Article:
Perhaps it is an outgrowth of the “fan culture” that leads devotees to a particular director or film to create their own stories or even fan films based on the world of a film. Perhaps it is the availability and ease of use of graphic design and illustration programs. Perhaps it is simply the internet which has brought together people of a similar mindset… whatever the cause alternative movie posters are on the rise.
Most movies spend quite a bit on PR and publicity, sometimes as much as a third of the cost of the film again just to advertise. Posters were once just used at the theater to advertise coming attractions or current features and then junked at the end of the run. Later posters were decorations for teen’s bedrooms. Now some posters even rise to the level of art. And where they do not–or the inclination is such–artists out there in cyberspace have take to creating their own movie posters in homage to their favorite films.
Movie poster design traditionally has incorporated several features. First is, obviously, the title prominently displayed. Otherwise the audience will not know what movie is being advertized. Second, a single dominant image. Often this is a still from the film or, as is the case in many older films, a painted composite image of the actors. Third, any major stars who appear in the film will have their names listed prominently on the poster. Below is a German print of a classic poster for the 1933 film King Kong.
Take the poster to the right for example. It is for Kenneth Branagh’s Hamlet. It has all the requisite elements for a movie poster: the title, the dominant picture, a listing of the stars and the prominent title. Now compare it with the Hamlet poster on the left.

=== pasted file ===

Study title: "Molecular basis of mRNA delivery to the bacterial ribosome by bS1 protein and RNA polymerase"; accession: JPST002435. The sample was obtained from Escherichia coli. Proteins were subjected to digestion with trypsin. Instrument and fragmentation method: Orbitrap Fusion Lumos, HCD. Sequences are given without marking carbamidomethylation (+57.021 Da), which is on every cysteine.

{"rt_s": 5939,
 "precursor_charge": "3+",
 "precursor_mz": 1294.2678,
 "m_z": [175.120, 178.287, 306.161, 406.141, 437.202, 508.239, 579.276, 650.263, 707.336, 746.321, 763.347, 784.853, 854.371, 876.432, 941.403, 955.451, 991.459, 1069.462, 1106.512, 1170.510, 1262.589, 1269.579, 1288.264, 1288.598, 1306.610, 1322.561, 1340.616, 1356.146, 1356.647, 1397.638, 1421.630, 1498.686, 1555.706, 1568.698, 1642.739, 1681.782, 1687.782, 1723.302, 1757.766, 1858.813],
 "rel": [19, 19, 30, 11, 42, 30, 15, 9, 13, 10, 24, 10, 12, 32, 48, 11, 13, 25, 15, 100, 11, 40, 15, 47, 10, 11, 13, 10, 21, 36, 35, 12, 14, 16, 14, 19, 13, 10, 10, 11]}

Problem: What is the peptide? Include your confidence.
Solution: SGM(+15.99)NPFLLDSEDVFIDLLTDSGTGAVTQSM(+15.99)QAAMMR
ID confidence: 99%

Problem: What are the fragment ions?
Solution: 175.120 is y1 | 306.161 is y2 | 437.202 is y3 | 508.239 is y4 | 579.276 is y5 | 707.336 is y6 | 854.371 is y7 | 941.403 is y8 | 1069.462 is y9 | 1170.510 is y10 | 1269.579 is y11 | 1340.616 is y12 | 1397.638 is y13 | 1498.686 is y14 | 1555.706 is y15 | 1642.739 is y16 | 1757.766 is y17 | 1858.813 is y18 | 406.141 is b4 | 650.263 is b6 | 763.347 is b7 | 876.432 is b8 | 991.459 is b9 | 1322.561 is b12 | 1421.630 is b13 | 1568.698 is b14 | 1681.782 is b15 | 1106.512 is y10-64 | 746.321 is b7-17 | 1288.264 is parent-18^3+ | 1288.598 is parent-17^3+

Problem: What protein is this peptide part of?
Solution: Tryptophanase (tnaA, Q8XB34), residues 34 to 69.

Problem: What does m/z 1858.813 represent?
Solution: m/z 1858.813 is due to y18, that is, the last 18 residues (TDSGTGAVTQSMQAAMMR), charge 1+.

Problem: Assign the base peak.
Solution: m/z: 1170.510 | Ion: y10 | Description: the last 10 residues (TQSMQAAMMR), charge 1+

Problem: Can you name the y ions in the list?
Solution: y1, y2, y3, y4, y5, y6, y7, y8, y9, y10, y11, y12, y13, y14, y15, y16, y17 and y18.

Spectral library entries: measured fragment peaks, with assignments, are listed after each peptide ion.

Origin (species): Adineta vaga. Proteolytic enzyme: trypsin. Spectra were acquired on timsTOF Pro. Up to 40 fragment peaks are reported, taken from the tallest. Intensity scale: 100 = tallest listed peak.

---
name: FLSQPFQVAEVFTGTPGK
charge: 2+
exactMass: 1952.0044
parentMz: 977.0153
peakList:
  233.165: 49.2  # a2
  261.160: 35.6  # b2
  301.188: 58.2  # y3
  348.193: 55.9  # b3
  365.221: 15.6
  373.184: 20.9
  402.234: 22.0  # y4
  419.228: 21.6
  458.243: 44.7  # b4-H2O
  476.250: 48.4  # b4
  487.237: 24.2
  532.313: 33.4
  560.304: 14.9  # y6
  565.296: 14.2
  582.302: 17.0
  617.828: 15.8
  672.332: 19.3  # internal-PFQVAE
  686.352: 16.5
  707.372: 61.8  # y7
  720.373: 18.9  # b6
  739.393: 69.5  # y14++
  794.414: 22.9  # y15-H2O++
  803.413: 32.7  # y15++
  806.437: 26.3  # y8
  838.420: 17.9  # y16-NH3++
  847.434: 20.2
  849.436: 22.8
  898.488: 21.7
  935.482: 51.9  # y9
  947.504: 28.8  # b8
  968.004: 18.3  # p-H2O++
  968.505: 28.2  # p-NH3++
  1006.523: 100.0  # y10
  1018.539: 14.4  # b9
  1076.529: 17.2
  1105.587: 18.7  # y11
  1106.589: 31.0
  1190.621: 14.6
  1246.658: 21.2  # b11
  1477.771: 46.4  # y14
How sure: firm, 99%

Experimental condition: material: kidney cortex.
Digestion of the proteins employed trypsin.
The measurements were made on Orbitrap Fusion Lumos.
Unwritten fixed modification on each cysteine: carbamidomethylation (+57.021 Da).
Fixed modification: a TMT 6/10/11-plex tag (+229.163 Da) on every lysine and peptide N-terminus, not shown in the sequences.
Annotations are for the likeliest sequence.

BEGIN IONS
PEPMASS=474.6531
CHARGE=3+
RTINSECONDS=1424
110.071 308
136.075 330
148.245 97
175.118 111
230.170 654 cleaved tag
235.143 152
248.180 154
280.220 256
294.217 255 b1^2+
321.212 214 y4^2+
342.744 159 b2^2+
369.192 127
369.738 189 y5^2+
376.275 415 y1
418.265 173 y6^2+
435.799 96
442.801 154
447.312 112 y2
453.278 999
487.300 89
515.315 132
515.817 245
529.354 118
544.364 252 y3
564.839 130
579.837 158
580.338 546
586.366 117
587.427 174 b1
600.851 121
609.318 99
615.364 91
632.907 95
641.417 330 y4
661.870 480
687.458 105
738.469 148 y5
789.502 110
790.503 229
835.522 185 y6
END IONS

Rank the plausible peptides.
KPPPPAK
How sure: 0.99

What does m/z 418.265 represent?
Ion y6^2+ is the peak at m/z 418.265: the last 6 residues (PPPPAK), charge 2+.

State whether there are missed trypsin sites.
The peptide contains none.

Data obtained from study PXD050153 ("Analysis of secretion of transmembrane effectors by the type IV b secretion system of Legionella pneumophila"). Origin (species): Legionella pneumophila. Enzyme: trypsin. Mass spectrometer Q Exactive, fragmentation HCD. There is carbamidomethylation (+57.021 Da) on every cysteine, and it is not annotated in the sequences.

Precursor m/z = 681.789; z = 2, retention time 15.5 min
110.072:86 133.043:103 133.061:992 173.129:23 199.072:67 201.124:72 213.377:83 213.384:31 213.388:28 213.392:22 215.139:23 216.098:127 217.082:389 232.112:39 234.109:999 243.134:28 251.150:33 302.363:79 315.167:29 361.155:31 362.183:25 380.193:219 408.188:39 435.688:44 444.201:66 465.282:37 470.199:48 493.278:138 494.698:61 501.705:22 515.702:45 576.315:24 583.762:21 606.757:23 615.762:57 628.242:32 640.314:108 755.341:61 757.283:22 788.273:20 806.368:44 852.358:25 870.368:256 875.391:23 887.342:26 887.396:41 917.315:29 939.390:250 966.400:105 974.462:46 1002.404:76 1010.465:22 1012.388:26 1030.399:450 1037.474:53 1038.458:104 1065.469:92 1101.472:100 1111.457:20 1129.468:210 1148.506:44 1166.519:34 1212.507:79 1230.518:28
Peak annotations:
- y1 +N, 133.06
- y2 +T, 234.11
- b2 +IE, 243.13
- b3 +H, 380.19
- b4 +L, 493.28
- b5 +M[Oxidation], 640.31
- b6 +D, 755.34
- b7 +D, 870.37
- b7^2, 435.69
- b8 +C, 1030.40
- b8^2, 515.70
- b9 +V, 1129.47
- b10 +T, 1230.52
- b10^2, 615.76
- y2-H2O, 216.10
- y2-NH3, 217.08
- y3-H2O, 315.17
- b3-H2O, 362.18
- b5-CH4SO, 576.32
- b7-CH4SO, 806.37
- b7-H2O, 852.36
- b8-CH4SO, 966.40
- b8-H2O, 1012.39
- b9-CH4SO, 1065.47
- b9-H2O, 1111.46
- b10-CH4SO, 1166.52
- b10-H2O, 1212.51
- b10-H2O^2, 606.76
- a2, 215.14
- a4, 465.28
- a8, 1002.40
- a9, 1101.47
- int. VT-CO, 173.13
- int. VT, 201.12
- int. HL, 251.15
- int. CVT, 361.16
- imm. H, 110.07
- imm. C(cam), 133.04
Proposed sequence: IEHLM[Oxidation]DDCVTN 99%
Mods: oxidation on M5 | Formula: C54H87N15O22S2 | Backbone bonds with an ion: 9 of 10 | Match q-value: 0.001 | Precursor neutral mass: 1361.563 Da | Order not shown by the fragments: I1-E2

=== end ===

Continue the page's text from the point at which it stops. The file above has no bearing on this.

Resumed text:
It has clearly minimized the names of the stars and eschewed the use of a still from the production. Yet it retains a strong visual. The skull of Yorick, the king’s jester, which Hamlet muses over late in the play/movie. The teeth are replaced with Hamlet’s name. He speaks often of death and the play/movie is a tragedy, so the overall dark theme is very suitable. The alternative poster is available here with many others by the same artist.
Here is another comparison between one of the original posters and two alternative posters created by fans.
Here the poster has the requisite elements. The dominant image, while almost wholly unrelated to the film, does convey mystery and a sense of the alien. The title is clear and easily read. There is the addition of a tagline, “The ultimate in alien terror,” which further serves to give the audience a notion of the genre of the film. The only actor mentioned is Kurt Russell, who this early in his career was not a major star yet, so his name is not highlighted. Rather that of the director is placed above the title.
Now the fan made posters below we see two different approaches to the same film. The artist on the left focused more on the alien and the shocking way in which it can hide in plain sight. This particular scene the artist depicts does parallel a moment from the movie. However, it has the distinct possibility of acting as a spoiler to someone who has not seen the film. To a fan this is not a consideration when creating a poster, but for the PR denizens it is one of many factors to consider. The second poster on the right below is designed in more of a minimalist style. At the top(in smallish lettering) is a new tagline “Man is the warmest place to hide.” The artist has focused on the setting instead.
The minimalist movie poster trend is particularly interesting to fans of classic or cult films. It gives us a chance to get a poster we would be happy to display in our homes. Often the original poster designs for old films lacked a certain visual pop or feel very dated. While some prefer the classic/original poster designs, I am in the camp which likes something different or new to catch the eye.
Check out a bunch of minimalist movie posters here.